One of the most significant marketing opportunities in the history of the global economy may be the emerging consumer market in China. According to a report in the SINO Daily dated January 17, 2012, “Urbanisation is an irreversible process and in the next 20 years, China’s urban population will reach 75 percent of the total population,” said Li Jianmin, head of the Institute of Population and Development Research at Nankai University.” The migration of the rural population of China to the cities looking for work, and looking for places to live, and looking for goods to buy, may change the global marketplace in ways most Americans may not be able to comprehend.
Further evidence for this population shift prediction was provided in an article posted by Bloomberg BusinessWeek on November 13, 2008, in which the author Dexter Roberts reported that “by 2025, at least 220 Chinese cities likely will have more than 1 million people.” These people will not only be in the market for housing, appliances and cars, but assuredly millions will purchase mobile communications devises.
According to evidence provided by Christina Warren in a report for Mashable Tech.com dated January 30, 2012, Apple already has plans to take advantage of this emerging market. Christina Warren reported that “Apple could move as many as 40 million iPhones in China in 2013, according to one analyst’s prediction.”
A decade ago, no one talked about tail risk hedge funds, which were a minuscule niche of the market. However, today many large investors, including pension funds and other institutions, have mandates that require the inclusion of tail risk protection. In a recent interview with ValueWalk, Kris Sidial of tail risk fund Ambrus Group, a Read More
The report in Mashable Tech.com indicates the course that Apple needs to embark upon to take full advantage of the opportunity in China. Apple’s plans may include a major telecommunications deal with China Mobile; “The real prize for Apple would be a deal with China Mobile, the world’s largest wireless carrier. The company serves the majority of the country’s high-end subscribers. Rumors have been swirling for months that Apple is in talks to bring the iPhone to China Mobile.” It is interesting to note that this article reported that China Mobile is “the world’s largest wireless carrier.” The potential wireless market in China dwarfs the wireless markets in the United States. The following chart shows the breadth of the Chinese wireless market potential for Apple smartphones.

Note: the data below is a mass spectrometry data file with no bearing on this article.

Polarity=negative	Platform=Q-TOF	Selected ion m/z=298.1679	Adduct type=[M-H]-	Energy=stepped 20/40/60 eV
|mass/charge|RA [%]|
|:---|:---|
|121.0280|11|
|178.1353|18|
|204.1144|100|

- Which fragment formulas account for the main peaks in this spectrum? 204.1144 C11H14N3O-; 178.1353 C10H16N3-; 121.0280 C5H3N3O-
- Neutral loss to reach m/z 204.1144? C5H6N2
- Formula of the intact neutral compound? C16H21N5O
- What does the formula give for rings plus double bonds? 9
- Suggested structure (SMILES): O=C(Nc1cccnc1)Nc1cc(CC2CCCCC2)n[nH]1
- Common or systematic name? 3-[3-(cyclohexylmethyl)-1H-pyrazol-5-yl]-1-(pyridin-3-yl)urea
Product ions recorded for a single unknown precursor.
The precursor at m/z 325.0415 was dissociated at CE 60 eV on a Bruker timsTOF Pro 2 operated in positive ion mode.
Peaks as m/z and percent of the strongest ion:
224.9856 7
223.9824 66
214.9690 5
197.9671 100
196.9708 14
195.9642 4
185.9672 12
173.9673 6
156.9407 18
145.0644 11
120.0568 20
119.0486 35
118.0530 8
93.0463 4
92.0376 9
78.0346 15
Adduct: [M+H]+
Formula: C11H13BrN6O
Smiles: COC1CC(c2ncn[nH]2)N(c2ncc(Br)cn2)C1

Apples commitment to the Chinese market is far deeper than just sales. Apple manufactures the iPhone in China. When President Obama asked Steve Jobs what it would take to bring Apple’s manufacturing activities back to the United States, Steve Jobs reportedly said it would be next to impossible to do so. A report in The Week.com dated January 23, 2012 gave Apple’s official response to the question why Apple manufacturing jobs will remain in China.
What does China have that America lacks?
Quite a lot. China has more mid-level engineers, a more flexible workforce, and gigantic factories that can ramp up production at the drop of a hat. China also offers tech firms a one-stop solution. “The entire supply chain is in China now,” a former high-ranking Apple executive tells The Times. “You need a thousand rubber gaskets? That’s the factory next door. You need a million screws? That factory is a block away. You need that screw made a little bit different? It will take three hours.
American consumers probably do not have a full grasp of the significant changes that are taking place in China’s economy. Unlike the closed communist economy of North Korea, changes in Chinese law have made it possible for working class Chinese families to purchase homes, cars and a whole range of consumer goods, including smartphones. The pent-up demand for smartphones was shown very clearly in a report for The Financial Times.com by Kathrin Hille posted on January 13, 2012.
Apple’s strategy of fanning Chinese consumers’ desire for its products backfired as a riot at its flagship store in Beijing prompted police action.
The company stopped sales of the iPhone in its shops in China on Friday and the Apple store in the Sanlitun district in central Beijing stayed closed after a crowd waiting to buy the iPhone 4S on its launch in the country pelted the shop with eggs and started fighting with security guards.
In the last few years, many in the United States have been expressing great concern over China’s ownership of U.S. debt. The truth is that China is purchasing U.S Treasury Bonds and securities because of the significant levels of cash that are coming into the county’s banks from sales of consumer goods in the United States and around the world. The Chinese have come to the conclusion that U.S Treasury Bonds represent the safest investment for their new found wealth. The key to bringing some of this wealth back to the United States is for other companies to follow Apple’s lead, and take advantage of the unparalleled marketing opportunities that will exist in China for many years to come.